The boys of spring carry on an age-old tradition—yet baseball is also changing with the times. Cigarette smoking has been banned at most ballparks for years; smokeless tobacco is next. About half of the MLB venues now prohibit tobacco of any kind, including “snuff” and “dip.” What’s more, a recent contract agreement bars new Major League players from using smokeless tobacco anywhere.

Why all the fuss? Because tobacco isn’t safe to use in any form. People who use smokeless tobacco get just as much highly addictive nicotine as cigarette smokers. Plus, they get a mouthful of chemicals that are known to cause cancer. This puts them at higher risk for oral cancer, cancer of the esophagus, pancreatic cancer and other diseases.

A number of renowned ballplayers like Babe Ruth, Curt Flood and Bill Tuttle died of oral cancer. The death of Hall of Famer Tony Gwinn in 2014 focused attention on tobacco use in baseball, and helped lead to the ban. Gwynn was convinced that his addiction to smokeless tobacco led to his getting oral cancer.

Yet tobacco isn’t the only cause of oral cancer. In fact, the disease is becoming more common in young people who do not smoke. That’s one more reason why it’s so important for people of all ages to keep to a regular schedule of routine dental exams. These visits offer a great opportunity to detect oral cancer in its earliest, most treatable stages.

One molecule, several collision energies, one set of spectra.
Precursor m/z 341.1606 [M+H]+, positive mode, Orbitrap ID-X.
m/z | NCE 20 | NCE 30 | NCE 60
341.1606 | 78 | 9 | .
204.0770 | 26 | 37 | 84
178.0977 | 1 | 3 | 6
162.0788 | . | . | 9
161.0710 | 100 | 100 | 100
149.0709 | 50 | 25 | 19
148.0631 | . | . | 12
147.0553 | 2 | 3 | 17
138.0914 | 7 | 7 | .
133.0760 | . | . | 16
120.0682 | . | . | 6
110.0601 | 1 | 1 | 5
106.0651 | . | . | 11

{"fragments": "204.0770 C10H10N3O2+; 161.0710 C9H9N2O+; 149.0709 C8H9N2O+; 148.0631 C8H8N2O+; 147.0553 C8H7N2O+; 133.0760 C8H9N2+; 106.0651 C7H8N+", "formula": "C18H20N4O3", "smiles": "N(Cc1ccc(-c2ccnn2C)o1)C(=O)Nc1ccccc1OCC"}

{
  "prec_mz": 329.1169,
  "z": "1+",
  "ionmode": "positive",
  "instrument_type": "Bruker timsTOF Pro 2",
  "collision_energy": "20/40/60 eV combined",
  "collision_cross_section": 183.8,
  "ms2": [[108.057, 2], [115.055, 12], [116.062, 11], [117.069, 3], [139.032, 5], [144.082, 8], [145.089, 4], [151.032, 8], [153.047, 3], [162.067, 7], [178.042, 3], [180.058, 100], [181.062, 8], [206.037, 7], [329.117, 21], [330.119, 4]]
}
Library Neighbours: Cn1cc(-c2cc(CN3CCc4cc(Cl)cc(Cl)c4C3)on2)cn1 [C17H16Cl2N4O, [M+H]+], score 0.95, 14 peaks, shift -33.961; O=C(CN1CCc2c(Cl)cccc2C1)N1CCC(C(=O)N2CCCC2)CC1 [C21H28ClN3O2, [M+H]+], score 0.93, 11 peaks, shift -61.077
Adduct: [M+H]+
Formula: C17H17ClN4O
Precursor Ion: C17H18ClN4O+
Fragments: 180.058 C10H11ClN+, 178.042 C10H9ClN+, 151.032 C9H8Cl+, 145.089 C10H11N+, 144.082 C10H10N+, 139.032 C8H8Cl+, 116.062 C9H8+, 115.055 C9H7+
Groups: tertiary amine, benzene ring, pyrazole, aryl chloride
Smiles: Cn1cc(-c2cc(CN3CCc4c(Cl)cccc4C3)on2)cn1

So as you watch your favorite team, take a tip from the professional athletes’ playbook. If you don’t use tobacco, don’t start. If you do, now is a good time to quit. For help and support, call an expert at 1-800-QUIT-NOW or visit

If you have any questions about oral cancer, please contact us or schedule an appointment for a consultation. You can also learn more by reading the Dear Doctor magazine article “Diet and Prevention of Oral Cancer.”

By Denise A. Perrotta DMD
August 14, 2017
Category: Oral Health
Tags: oral cancer  

If something were wrong with your oral health, would you want to know? Of course you would, and you'd want your family members oral cancerprotected, too. When it comes to oral cancer, you should learn its common signs and how to protect yourself. Dr. Denise Perrotta, our Winston Salem, NC, dentist, performs oral cancer screenings as part of routine semi-annual examinations. Brief and painless, these simple checks may catch oral cancer at its earliest stages.


What are the signs of oral cancer?